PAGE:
Airlines are committed to looking after their passengers and are highly incentivized to do so. The recent proliferation of overlapping passenger rights regimes around the world creates difficulties for the industry and confusion for passengers. The industry seeks a balance between ensuring the adequate protection of passengers and burdening air transport, and by extension consumers and businesses, with cost and complexity.
Industry Core Principles on Consumer Protection
There are now over 50 countries that have implemented a passenger rights regime of some kind. The spread of overlapping passenger rights legislation creates uncertainty over which regime applies in specific situations, leading to difficulties for airlines and confusion among passengers. Some passenger rights regulations also have unintended consequences, increasing costs and reducing connectivity.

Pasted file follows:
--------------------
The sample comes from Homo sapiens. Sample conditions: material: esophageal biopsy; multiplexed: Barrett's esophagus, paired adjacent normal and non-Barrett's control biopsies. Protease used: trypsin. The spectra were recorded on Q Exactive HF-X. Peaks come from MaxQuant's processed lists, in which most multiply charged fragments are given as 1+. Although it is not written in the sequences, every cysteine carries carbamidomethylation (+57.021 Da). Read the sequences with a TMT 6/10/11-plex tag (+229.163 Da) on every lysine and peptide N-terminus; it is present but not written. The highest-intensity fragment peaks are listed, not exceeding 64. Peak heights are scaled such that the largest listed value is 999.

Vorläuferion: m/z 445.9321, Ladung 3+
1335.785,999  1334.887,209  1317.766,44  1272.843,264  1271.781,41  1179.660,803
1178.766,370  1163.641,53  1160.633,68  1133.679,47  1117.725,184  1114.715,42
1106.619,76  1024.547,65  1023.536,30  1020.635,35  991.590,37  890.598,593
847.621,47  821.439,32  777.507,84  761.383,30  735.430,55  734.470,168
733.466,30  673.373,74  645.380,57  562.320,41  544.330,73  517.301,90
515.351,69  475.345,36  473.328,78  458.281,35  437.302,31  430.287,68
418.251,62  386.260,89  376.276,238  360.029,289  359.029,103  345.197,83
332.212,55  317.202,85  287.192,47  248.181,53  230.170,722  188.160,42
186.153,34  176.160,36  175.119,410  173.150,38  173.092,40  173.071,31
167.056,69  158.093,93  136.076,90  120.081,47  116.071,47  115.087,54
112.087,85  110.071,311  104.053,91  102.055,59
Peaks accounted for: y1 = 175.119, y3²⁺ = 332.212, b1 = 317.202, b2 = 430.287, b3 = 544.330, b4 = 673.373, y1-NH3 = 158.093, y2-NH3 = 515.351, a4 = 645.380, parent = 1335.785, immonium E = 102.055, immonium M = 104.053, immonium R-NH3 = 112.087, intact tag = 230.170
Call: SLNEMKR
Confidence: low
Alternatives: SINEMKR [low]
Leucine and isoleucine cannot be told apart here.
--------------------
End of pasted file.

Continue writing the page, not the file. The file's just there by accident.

At the 69th IATA AGM in June 2013, the industry unanimously adopted a set of core principles for consumer protection legislation. These principles are based on an analysis of lessons learned from existing passenger regimes. Striking a balance between sustainable air transport and reasonable consumer protection, they aim to help governments harmonize their various regimes, and serve as the foundation for proactively shaping the debate at global, regional and national levels.
AGM Resolution and Core Principles (pdf)
Passenger Rights (pdf)
Revision of EU 261 (pdf)
Sequential Coupon Use (pdf)
Ticket transferability (pdf)
Supporting Economic Analysis
Briefings and outside views on competition
Briefings and outside views on airline costs
Economic benefits of aviation